Soccer suffers from lack of homegrown coachesOnce when writing a column on the global dominance of Korean taekwondo I repeated Mark Twain’s words of wisdom: “Give a man a reputation as an early riser and that man can sleep until noon,” which perfectly reflected the current status of the sport.
After watching the Olympic soccer team play Japan, I can’t help but remember Mr. Twain’s wisdom once again. Not that Korean soccer has built a reputation as a global powerhouse on the level of taekwondo, but the mentality with which the game is viewed in this country certainly hints to an arrogance previously nonexistent.
When examining how the Korean soccer team has performed on all fronts since the World Cup, from the Olympic team through to the national side, it is unfortunate to report that the overall offering has sunk back to pre-World Cup levels, except for the improvement of a few individual players.
Contrary to a Japanese team that showed solid teamwork, excellent through-passing and good pressure in the midfield, our side has reverted to tactics that have characterized Korean soccer since its inception. When on offense, besides lobbing a long ball down the flanks, there was a severe lack of imagination. The passes worked better due to the improvement of the players, but other than that, nothing has changed.
Korea still does not have the ability to capitalize on set-pieces or use one-touch passing plays through the middle, while Japanese soccer now displays a healthy dose of diversity in tactics.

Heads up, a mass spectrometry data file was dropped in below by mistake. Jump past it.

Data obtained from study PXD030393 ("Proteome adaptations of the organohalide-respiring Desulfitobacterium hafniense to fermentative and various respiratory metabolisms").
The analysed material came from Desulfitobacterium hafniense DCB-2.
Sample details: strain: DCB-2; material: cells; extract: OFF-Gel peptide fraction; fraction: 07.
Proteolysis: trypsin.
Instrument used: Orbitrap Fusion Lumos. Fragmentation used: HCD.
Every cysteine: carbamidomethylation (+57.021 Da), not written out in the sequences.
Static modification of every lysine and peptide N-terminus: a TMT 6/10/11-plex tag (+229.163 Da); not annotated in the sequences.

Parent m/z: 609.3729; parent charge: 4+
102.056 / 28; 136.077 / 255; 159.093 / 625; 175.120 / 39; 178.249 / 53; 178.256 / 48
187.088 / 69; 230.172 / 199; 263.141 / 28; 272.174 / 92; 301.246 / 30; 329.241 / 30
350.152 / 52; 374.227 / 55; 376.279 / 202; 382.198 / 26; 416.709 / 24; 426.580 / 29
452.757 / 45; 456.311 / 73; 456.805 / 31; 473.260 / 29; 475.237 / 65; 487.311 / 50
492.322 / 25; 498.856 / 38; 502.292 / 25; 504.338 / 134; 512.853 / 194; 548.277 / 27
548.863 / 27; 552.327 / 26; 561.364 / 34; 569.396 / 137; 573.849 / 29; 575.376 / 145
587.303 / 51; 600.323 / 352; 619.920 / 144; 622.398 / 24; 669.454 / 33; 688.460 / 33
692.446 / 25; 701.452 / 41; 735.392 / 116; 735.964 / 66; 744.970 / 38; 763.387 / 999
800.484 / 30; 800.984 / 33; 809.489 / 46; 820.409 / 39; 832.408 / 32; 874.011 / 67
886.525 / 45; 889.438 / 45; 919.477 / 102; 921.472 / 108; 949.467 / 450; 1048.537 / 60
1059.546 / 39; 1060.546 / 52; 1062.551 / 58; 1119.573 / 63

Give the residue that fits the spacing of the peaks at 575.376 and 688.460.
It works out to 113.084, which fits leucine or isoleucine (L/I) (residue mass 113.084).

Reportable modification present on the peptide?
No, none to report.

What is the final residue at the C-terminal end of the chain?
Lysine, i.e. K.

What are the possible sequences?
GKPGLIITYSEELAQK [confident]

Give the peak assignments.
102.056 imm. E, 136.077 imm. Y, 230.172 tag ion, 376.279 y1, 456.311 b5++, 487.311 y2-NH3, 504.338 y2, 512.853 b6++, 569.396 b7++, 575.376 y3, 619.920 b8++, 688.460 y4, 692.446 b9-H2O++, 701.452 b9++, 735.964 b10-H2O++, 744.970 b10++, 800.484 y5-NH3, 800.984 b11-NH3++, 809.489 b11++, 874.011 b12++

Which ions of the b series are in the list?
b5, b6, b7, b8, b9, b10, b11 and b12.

If you constantly hammer the ball down the sides, it doesn’t matter if you have a natural striker on the team, scoring chances will be few and far between. Ignoring the lack of creativity in attack, scoring problems are constantly blamed on the absence of a pure goal scorer. A clinical finisher may be needed, but so is a change in tactics.
Currently, Korea sits at 23 in the FIFA world rankings, but that certainly doesn’t imply that lower ranked countries such as Russia (25), Japan (28) and Norway (32) are gimmes. Nor does it mean that we are on equal footing with Italy, Spain and Portugal, or that we are even close.
Korea may have beat those teams in the World Cup, and yes, we played well then, but home-field advantage and the coaching skills of Guus Hiddink combined to produce extraordinary results.
There is no question that the team improved by quantum leaps under the different coaching style and methods of Mr. Hiddink. From systematically building up player strength and stamina, to using video analysis of the opponent, he brought ideas never tried before with the national side.
While domestic coaches have been good enough to raise the country’s soccer level to the best in Asia, they have lacked the knowledge needed to groom players to compete at the highest level. The brief tenure of Mr. Hiddink during the World Cup had a tremendous effect on the squad, like a massive injection of super-steroids.
The momentum of the World Cup is long gone. If Korea ever hopes to move beyond its regional powerhouse status ― and this is a region nowhere near the top levels in the first place ― we must import more foreign coaches who have the experience and knowledge to teach our players the fundamentals. This is especially critical at the youth level.
There are no short-term solutions. As long as we lack homegrown coaches who can implement the necessary changes over the long term, we have no choice but to look outside for help.
by Brian Lee